The ashes of a heifer used to purify the unclean

“Wash me!” was the anguished prayer of King David."Wash!” was the message of John the Baptist."Unless I was you, you have no part with me,” said the towel draped Jesus to Peter.Without our being washed clean by the blood of Christ we will all die i … More


Laws had been given whereby a person coming in contact with a corpse would be considered unclean and disqualified from religious life and service for a period of seven days. These regulations about “clean and unclean, for those under the law,’ are spelled out in detail in Leviticus 11-15, telling the Israelites what they could eat, how they should deal with bodily waste and infections, and what to do about dead bodies. Masses of dead bodies, whether dying from plague, war, or natural causes, were a common sight to the Israelites in their dessert wanderings. If the law as prescribed by Number 5:2-4 was to be fulfilled (and it had to be), the majority of the survivors would inevitably be defiled because of proximity to dead bodies, and would find themselves very often outside the fellowship.

As we read this passage we may ask, What is the significance of the red heifer’s ashes? When a person touched a dead body; he was considered unclean and unable to approach God in worship. This ritual purified the unclean person so that once again he could offer sacrifices and worship God. Death was the most major of defilements because it was the final result of sin. Thus a special sacrifice (of a red heifer) was required and must be offered by someone who was not unclean. When it was burned on the altar, its ashes were used to purify water for the ceremonial cleansing. The unclean person then washed himself, and often his clothes and belongings, with this purified water as an act of becoming clean again. An innocent animal had to die to provide ritual cleansing for the Jews, but the innocent Lamb of God had to die to provide cleansing for all of us (John 1:29).


Today I don’t need to be concerned about external ritual cleansing, but I need to take to heart the lesson of this chapter that God wants me to be a holy person. “If we confess our sins, He is faithful and just to forgive us of our sins, and to cleanse us from all unrighteousness.” (I John 1:9).

Numbers 19:1-22 (English Standard Version)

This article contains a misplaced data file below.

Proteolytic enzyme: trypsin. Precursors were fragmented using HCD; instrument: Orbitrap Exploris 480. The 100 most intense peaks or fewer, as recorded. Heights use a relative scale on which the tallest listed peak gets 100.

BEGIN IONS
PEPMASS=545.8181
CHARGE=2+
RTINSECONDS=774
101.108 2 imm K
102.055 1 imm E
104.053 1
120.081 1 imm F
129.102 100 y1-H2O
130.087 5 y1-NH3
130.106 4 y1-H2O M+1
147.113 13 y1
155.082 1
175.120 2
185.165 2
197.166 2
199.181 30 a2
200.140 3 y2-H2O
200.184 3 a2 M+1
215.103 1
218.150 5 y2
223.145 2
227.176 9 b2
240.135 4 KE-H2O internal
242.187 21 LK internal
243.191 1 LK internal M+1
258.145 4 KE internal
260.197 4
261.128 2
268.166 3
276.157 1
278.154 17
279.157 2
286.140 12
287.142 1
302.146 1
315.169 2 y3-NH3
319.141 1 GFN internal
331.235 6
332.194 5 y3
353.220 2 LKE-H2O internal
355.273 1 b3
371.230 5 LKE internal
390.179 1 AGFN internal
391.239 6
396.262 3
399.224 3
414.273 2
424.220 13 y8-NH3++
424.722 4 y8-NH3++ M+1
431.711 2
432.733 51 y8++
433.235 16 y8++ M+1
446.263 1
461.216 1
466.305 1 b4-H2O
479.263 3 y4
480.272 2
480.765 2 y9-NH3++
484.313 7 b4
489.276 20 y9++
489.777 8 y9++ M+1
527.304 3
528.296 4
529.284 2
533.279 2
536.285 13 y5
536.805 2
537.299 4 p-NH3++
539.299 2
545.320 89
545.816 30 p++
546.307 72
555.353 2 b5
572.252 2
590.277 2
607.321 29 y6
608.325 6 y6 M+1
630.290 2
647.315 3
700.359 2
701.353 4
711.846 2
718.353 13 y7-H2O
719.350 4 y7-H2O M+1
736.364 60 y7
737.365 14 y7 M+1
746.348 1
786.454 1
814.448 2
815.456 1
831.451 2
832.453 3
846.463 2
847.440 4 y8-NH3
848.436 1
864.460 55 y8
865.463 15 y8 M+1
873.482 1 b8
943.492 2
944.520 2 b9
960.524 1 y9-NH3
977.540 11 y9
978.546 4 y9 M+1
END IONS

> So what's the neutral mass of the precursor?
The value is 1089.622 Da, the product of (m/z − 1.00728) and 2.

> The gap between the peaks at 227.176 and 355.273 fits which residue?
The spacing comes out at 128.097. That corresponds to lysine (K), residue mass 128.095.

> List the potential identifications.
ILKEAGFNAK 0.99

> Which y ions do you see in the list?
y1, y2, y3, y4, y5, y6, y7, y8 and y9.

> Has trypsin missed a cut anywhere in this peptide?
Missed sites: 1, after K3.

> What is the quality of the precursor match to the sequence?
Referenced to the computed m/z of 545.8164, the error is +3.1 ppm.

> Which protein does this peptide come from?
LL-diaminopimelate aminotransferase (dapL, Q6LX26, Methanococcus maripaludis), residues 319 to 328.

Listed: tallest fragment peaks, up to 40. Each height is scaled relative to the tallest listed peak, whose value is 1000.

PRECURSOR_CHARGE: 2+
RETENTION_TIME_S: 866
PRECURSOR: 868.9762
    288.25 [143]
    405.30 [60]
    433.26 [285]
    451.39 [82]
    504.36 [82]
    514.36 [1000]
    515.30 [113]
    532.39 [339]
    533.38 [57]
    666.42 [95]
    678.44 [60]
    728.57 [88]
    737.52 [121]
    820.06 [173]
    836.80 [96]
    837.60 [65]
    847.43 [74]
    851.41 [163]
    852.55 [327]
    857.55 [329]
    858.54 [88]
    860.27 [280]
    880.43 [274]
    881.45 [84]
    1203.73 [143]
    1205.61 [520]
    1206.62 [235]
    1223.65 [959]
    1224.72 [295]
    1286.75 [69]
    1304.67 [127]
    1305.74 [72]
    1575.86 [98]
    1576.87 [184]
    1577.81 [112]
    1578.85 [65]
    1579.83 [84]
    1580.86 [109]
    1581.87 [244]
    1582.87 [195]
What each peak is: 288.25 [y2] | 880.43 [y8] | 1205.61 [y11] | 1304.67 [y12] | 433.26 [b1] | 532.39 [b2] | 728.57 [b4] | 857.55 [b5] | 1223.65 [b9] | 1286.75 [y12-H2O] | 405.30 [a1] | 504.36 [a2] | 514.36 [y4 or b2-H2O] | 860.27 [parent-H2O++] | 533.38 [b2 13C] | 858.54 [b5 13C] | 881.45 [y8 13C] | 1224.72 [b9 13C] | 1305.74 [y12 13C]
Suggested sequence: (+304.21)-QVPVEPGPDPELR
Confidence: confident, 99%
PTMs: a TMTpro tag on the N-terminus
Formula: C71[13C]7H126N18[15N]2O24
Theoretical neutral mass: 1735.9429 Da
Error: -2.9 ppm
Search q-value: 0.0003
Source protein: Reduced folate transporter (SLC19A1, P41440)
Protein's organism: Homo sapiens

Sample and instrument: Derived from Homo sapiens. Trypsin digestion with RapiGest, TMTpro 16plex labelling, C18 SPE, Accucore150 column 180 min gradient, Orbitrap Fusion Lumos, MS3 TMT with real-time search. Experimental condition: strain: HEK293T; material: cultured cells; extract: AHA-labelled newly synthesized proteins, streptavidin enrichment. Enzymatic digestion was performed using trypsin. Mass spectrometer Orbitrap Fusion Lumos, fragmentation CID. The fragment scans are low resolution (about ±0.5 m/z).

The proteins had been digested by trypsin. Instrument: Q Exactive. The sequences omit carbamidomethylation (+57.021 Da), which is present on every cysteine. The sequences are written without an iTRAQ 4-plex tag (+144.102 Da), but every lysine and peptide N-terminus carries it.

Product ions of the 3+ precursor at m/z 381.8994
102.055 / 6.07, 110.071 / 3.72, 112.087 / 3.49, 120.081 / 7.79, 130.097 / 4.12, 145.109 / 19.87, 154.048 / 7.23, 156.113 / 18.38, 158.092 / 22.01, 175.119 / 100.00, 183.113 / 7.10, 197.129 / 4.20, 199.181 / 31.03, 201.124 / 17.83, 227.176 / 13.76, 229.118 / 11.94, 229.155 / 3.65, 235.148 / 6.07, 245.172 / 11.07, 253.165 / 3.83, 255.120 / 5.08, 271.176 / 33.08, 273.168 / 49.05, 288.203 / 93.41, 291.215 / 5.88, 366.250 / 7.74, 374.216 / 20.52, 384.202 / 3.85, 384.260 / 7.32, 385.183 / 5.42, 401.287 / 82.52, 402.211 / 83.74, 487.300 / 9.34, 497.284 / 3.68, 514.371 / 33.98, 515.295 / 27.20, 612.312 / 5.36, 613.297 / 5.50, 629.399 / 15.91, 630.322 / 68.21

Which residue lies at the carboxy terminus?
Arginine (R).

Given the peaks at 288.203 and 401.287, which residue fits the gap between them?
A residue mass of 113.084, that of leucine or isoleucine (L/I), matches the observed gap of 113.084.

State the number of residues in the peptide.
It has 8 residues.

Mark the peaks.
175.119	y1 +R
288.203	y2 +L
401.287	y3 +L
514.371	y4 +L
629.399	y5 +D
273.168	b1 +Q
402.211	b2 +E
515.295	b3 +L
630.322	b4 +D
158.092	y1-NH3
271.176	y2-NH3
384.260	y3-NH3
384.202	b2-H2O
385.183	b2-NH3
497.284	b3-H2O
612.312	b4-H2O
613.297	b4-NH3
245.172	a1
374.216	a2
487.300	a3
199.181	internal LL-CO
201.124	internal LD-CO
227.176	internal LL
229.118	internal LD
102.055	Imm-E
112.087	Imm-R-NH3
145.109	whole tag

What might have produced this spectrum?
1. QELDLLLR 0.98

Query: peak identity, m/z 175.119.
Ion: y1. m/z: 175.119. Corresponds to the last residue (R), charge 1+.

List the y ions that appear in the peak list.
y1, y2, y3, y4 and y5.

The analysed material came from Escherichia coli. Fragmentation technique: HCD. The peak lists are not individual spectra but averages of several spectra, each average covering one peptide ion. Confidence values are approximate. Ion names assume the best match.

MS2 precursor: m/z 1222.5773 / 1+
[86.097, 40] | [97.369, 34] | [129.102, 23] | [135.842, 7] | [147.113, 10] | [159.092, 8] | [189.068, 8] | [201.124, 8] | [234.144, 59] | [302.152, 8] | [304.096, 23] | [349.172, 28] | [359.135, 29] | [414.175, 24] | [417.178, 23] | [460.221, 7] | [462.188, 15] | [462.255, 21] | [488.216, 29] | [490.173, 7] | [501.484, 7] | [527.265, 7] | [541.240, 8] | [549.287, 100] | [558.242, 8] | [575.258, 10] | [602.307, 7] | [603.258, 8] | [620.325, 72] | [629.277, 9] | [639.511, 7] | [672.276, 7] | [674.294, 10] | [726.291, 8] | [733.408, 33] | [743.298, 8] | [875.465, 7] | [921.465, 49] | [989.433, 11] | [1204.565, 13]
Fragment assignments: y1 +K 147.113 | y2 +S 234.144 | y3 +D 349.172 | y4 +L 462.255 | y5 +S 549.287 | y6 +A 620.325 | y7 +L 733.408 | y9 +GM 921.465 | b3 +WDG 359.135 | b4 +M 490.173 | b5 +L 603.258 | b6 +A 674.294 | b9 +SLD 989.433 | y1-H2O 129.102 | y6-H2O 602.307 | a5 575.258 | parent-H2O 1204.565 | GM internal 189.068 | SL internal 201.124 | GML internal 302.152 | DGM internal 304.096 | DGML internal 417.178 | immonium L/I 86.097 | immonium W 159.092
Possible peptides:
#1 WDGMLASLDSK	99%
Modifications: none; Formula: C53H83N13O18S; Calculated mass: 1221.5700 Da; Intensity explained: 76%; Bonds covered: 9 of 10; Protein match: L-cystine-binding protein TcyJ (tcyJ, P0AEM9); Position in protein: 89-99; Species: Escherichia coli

Now the LORD spoke to Moses and to Aaron, saying, "This is the statute of the law that the LORD has commanded: Tell the people of Israel to bring you a red heifer without defect, in which there is no blemish, and on which a yoke has never come. And you shall give it to Eleazar the priest, and it shall be taken outside the camp and slaughtered before him. And Eleazar the priest shall take some of its blood with his finger, and sprinkle some of its blood toward the front of the tent of meeting seven times. And the heifer shall be burned in his sight. Its skin, its flesh, and its blood, with its dung, shall be burned. And the priest shall take cedarwood and hyssop and scarlet yarn, and throw them into the fire burning the heifer. Then the priest shall wash his clothes and bathe his body in water, and afterward he may come into the camp. But the priest shall be unclean until evening. The one who burns the heifer shall wash his clothes in water and bathe his body in water and shall be unclean until evening. And a man who is clean shall gather up the ashes of the heifer and deposit them outside the camp in a clean place. And they shall be kept for the water for impurity for the congregation of the people of Israel; it is a sin offering. And the one who gathers the ashes of the heifer shall wash his clothes and be unclean until evening. And this shall be a perpetual statute for the people of Israel, and for the stranger who sojourns among them. "Whoever touches the dead body of any person shall be unclean seven days. He shall cleanse himself with the water on the third day and on the seventh day, and so be clean. But if he does not cleanse himself on the third day and on the seventh day, he will not become clean. Whoever touches a dead person, the body of anyone who has died, and does not cleanse himself, defiles the tabernacle of the LORD, and that person shall be cut off from Israel; because the water for impurity was not thrown on him, he shall be unclean. His uncleanness is still on him. "This is the law when someone dies in a tent: everyone who comes into the tent and everyone who is in the tent shall be unclean seven days. And every open vessel that has no cover fastened on it is unclean. Whoever in the open field touches someone who was killed with a sword or who died naturally, or touches a human bone or a grave, shall be unclean seven days. For the unclean they shall take some ashes of the burnt sin offering, and fresh water shall be added in a vessel. Then a clean person shall take hyssop and dip it in the water and sprinkle it on the tent and on all the furnishings and on the persons who were there and on whoever touched the bone, or the slain or the dead or the grave. And the clean person shall sprinkle it on the unclean on the third day and on the seventh day. Thus on the seventh day he shall cleanse him, and he shall wash his clothes and bathe himself in water, and at evening he shall be clean. "If the man who is unclean does not cleanse himself, that person shall be cut off from the midst of the assembly, since he has defiled the sanctuary of the LORD. Because the water for impurity has not been thrown on him, he is unclean. And it shall be a statute forever for them. The one who sprinkles the water for impurity shall wash his clothes, and the one who touches the water for impurity shall be unclean until evening. And whatever the unclean person touches shall be unclean, and anyone who touches it shall be unclean until evening."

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